Real Estate & Property
Several different yields are used as measures of a real estate investment, including initial, equivalent and reversionary yields.
Initial Yield is the annualised rents of a property expressed as a percentage of the property value.Initialyield.com (May 2012). "Glossary, Initial Yield". Initial Yield. http://initialyield.com/category/glossary/. Retrieved May 2012. E.g. £100,000 passing rent per annum £1,850,000 valuation 100000/1850000 = 0.054 or 5.4%
Reversionary Yield is the anticipated yield to which the initial yield will rise (or fall) once the rent reaches the ERV.Initialyield.com (May 2012). "Glossary, Reversionary Yield". Reversionary Yield. http://initialyield.com/category/glossary/. Retrieved May 2012. E.g. £150,000 ERV per annum £1,850,000 valuation 150000/1850000 = 0.081 or 8.1%
Equivalent Yield lies somewhere in between the initial yield and reversionary yield, it encapsulates the DCF of the property with rents rising (or falling) from the current annualised rent to the underlying estimated rental value (ERV) less costs that are incurred along the way. The discount rate used to calculate the net present value (NPV) of the DCF to equal zero is the equivalent yield, or the IRR.Initialyield.com (May 2012). "Glossary, Equivalent Yield". Equivalent Yield. http://initialyield.com/category/glossary/. Retrieved May 2012.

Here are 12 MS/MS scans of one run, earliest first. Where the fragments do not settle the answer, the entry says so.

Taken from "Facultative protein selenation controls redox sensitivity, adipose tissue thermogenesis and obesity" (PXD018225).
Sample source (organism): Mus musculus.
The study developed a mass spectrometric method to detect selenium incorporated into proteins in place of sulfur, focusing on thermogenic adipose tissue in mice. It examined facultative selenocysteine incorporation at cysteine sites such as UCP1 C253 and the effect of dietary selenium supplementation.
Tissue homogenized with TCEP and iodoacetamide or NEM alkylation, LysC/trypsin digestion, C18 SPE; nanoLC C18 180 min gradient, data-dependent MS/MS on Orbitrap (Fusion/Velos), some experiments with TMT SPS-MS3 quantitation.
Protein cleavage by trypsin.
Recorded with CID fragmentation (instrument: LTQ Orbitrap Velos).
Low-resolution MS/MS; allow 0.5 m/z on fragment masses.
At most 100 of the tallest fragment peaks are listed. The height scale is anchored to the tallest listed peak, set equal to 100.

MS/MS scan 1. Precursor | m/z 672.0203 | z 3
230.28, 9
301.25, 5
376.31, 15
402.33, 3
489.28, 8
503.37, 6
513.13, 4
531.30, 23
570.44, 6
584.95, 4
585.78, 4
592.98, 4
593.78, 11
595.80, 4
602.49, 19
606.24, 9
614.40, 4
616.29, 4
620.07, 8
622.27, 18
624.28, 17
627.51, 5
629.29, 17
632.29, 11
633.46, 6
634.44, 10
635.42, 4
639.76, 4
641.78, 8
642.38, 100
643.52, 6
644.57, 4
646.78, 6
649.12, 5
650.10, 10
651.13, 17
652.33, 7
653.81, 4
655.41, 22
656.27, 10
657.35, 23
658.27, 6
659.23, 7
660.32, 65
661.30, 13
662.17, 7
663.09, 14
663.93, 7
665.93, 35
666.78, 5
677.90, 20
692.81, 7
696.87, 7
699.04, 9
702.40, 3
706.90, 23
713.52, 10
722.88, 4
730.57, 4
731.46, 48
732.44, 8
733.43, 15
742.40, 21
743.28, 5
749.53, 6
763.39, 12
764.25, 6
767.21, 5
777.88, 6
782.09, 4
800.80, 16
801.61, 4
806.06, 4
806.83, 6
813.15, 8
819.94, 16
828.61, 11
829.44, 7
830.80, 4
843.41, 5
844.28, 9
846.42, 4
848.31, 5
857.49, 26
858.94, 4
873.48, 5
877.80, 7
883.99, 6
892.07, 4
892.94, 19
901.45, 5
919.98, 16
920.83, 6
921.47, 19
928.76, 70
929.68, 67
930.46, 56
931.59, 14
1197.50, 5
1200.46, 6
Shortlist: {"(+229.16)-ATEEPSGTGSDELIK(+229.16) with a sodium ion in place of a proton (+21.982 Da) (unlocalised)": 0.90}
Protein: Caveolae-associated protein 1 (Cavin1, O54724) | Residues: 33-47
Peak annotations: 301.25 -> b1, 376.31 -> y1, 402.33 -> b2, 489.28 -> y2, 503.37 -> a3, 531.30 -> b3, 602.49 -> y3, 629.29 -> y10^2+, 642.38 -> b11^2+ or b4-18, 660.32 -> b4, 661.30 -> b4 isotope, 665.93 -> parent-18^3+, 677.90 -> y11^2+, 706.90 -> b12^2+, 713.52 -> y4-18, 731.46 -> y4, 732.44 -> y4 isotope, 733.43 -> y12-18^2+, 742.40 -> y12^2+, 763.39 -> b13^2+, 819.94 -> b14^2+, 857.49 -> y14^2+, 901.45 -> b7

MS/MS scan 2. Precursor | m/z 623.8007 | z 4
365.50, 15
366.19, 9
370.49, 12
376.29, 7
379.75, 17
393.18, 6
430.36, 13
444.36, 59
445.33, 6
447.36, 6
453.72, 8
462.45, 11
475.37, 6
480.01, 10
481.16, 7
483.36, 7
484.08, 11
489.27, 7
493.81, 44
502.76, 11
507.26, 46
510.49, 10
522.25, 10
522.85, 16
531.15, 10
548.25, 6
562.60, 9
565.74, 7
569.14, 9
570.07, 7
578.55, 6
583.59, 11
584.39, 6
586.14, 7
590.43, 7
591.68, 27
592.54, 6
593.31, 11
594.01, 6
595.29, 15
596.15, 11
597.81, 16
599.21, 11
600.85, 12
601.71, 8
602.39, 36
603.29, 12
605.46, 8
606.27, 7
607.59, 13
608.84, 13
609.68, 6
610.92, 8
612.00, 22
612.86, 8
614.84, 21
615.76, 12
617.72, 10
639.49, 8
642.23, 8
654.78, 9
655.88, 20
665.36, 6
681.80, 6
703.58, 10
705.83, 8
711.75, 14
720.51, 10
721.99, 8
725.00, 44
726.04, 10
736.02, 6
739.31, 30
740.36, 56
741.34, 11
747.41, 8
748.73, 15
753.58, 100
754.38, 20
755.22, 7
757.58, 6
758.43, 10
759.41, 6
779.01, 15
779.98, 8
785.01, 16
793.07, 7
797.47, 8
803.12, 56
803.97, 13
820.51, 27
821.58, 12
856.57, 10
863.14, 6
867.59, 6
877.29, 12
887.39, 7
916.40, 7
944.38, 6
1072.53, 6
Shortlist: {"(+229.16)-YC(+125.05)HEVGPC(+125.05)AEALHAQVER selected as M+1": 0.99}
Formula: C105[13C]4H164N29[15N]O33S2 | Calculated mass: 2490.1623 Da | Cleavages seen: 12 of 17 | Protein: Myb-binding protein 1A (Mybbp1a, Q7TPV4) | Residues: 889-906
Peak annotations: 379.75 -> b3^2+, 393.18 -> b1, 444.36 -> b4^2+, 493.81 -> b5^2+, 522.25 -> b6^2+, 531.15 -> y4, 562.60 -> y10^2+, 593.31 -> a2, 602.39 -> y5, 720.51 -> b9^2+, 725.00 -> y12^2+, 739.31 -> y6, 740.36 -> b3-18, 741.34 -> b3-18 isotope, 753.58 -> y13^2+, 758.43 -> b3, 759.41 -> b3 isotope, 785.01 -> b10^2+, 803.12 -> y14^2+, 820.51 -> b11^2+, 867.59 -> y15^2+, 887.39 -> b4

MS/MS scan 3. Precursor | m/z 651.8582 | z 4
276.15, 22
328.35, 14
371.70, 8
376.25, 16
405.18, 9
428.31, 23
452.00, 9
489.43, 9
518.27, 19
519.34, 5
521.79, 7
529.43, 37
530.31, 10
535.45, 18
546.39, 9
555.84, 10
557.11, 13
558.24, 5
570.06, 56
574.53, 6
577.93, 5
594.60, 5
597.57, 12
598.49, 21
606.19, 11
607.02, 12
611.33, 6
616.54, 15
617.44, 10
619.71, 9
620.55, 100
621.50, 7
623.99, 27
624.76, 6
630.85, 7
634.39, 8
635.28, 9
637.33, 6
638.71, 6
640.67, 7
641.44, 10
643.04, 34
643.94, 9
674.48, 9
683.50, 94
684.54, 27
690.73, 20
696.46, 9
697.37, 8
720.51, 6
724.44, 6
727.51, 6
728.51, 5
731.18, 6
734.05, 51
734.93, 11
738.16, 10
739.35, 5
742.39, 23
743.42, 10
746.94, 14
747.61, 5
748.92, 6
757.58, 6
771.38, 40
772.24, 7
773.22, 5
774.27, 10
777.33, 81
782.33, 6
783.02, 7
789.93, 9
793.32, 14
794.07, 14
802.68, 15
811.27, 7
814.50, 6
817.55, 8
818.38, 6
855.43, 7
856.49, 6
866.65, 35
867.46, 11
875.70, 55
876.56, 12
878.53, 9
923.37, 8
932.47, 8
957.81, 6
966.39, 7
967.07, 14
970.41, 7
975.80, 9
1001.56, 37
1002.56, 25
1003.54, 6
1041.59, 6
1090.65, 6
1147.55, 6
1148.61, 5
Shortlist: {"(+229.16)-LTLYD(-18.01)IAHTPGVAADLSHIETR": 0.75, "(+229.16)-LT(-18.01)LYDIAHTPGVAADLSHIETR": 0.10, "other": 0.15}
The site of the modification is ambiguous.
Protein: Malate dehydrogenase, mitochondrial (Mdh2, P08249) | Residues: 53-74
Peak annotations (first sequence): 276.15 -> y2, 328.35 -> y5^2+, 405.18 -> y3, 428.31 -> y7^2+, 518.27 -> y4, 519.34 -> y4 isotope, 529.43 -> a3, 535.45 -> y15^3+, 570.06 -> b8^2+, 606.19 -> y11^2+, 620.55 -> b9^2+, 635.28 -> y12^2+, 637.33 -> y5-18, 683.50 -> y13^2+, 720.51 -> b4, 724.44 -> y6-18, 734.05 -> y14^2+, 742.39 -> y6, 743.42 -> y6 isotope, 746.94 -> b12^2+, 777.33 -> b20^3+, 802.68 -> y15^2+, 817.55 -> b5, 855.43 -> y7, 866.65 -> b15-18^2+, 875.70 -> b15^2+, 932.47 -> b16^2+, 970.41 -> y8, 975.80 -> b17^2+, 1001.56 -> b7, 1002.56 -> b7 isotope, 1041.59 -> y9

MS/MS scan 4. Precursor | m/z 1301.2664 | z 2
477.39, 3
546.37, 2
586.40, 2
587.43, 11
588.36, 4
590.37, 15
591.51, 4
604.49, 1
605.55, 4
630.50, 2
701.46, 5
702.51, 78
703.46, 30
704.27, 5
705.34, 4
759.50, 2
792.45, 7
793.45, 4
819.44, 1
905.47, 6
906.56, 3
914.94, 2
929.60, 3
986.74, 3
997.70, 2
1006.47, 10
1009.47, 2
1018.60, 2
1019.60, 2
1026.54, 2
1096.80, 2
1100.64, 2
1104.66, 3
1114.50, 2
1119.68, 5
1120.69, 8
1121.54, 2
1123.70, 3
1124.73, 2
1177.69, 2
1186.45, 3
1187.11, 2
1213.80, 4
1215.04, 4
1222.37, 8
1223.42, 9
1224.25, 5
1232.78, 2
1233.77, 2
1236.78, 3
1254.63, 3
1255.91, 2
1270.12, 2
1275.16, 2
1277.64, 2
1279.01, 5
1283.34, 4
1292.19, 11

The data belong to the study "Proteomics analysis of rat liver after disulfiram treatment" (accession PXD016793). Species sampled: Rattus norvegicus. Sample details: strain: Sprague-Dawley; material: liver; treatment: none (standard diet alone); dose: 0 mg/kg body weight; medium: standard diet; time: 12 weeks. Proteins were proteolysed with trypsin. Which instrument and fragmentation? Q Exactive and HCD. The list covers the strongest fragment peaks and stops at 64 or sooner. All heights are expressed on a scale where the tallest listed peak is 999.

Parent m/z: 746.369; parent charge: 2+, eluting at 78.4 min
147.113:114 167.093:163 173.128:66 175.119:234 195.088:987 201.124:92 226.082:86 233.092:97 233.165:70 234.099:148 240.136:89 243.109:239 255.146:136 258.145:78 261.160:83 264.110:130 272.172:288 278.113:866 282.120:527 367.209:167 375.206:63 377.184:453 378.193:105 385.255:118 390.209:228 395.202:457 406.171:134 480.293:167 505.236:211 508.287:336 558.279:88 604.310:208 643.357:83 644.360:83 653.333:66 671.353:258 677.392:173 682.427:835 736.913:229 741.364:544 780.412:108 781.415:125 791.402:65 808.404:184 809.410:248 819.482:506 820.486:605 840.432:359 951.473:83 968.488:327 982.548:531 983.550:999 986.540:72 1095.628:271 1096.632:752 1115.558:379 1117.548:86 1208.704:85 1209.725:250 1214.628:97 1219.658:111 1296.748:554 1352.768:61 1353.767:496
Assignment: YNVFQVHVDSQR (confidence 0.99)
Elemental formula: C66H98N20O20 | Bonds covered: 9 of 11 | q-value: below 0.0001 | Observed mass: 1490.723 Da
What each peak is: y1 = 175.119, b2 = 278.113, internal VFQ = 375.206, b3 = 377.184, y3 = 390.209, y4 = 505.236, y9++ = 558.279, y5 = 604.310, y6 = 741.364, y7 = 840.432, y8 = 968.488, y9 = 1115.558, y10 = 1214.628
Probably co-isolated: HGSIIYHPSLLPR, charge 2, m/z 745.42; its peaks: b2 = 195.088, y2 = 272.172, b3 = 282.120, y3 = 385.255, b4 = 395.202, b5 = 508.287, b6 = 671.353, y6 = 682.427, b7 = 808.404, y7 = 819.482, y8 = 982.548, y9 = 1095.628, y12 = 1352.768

The calculation not only takes in to account all costs, but other assumptions including rent reviews and void periods. A trial and error method can be used to identify the equivalent yield of a DCF, or if using Excel, the goal seek function can be used.
Read more about this topic: Yield (finance)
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